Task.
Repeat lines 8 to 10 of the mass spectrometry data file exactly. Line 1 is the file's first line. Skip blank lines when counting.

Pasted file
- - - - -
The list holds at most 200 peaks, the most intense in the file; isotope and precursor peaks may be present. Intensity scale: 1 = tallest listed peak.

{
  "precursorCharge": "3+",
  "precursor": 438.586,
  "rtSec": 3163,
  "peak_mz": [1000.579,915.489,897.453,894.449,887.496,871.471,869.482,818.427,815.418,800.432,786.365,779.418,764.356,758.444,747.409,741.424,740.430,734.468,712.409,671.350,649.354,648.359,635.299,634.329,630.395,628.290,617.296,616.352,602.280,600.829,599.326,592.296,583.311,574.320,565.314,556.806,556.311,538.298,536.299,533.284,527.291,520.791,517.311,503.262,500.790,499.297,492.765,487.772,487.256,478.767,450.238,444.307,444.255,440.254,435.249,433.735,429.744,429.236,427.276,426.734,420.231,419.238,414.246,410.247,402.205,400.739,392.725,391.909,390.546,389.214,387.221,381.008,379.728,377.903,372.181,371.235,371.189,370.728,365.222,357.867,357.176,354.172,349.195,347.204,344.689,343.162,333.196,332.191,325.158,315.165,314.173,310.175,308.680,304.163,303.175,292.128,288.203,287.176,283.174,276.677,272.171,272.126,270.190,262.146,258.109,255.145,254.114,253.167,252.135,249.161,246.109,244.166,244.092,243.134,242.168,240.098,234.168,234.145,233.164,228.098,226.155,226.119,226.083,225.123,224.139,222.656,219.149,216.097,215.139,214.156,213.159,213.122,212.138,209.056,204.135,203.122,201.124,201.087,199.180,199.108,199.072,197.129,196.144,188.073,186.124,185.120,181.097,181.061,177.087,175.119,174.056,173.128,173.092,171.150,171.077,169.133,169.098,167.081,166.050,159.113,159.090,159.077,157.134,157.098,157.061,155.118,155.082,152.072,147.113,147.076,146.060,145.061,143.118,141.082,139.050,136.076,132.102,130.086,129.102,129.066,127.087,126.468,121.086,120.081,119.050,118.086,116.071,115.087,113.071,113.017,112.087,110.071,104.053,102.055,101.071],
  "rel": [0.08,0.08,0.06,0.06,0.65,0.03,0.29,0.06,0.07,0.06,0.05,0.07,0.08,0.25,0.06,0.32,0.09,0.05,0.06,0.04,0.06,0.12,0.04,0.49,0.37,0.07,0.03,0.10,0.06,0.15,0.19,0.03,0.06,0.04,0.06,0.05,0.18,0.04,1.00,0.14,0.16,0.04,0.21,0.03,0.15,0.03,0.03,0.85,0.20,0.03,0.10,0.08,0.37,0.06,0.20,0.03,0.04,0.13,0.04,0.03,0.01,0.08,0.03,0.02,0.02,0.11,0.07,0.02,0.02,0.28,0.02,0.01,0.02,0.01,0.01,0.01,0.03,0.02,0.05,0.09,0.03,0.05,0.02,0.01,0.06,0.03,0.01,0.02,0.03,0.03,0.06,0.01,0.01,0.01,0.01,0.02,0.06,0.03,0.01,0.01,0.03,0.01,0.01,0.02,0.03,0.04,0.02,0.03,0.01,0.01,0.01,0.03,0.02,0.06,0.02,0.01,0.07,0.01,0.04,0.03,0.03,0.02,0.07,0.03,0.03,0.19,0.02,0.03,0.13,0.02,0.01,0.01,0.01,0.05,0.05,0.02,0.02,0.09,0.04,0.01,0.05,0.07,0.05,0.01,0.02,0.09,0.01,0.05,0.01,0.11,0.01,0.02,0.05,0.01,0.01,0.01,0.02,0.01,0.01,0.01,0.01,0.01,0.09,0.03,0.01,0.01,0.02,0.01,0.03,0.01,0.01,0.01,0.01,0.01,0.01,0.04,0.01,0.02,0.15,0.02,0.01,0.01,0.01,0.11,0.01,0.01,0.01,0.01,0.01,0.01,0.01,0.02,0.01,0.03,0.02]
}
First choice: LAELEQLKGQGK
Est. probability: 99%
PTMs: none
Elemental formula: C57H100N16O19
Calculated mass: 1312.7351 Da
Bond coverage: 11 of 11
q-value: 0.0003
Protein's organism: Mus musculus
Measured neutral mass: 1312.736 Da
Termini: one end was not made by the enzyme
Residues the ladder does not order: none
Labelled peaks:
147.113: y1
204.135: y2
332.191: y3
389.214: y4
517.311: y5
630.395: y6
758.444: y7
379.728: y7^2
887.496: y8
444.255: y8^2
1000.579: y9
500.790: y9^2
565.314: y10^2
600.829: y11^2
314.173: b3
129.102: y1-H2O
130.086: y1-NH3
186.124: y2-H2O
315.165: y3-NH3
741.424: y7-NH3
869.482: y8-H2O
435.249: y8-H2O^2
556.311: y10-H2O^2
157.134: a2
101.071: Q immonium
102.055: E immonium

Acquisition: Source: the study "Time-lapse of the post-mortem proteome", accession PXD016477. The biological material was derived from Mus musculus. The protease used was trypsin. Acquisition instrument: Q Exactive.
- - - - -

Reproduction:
}
First choice: LAELEQLKGQGK
Est. probability: 99%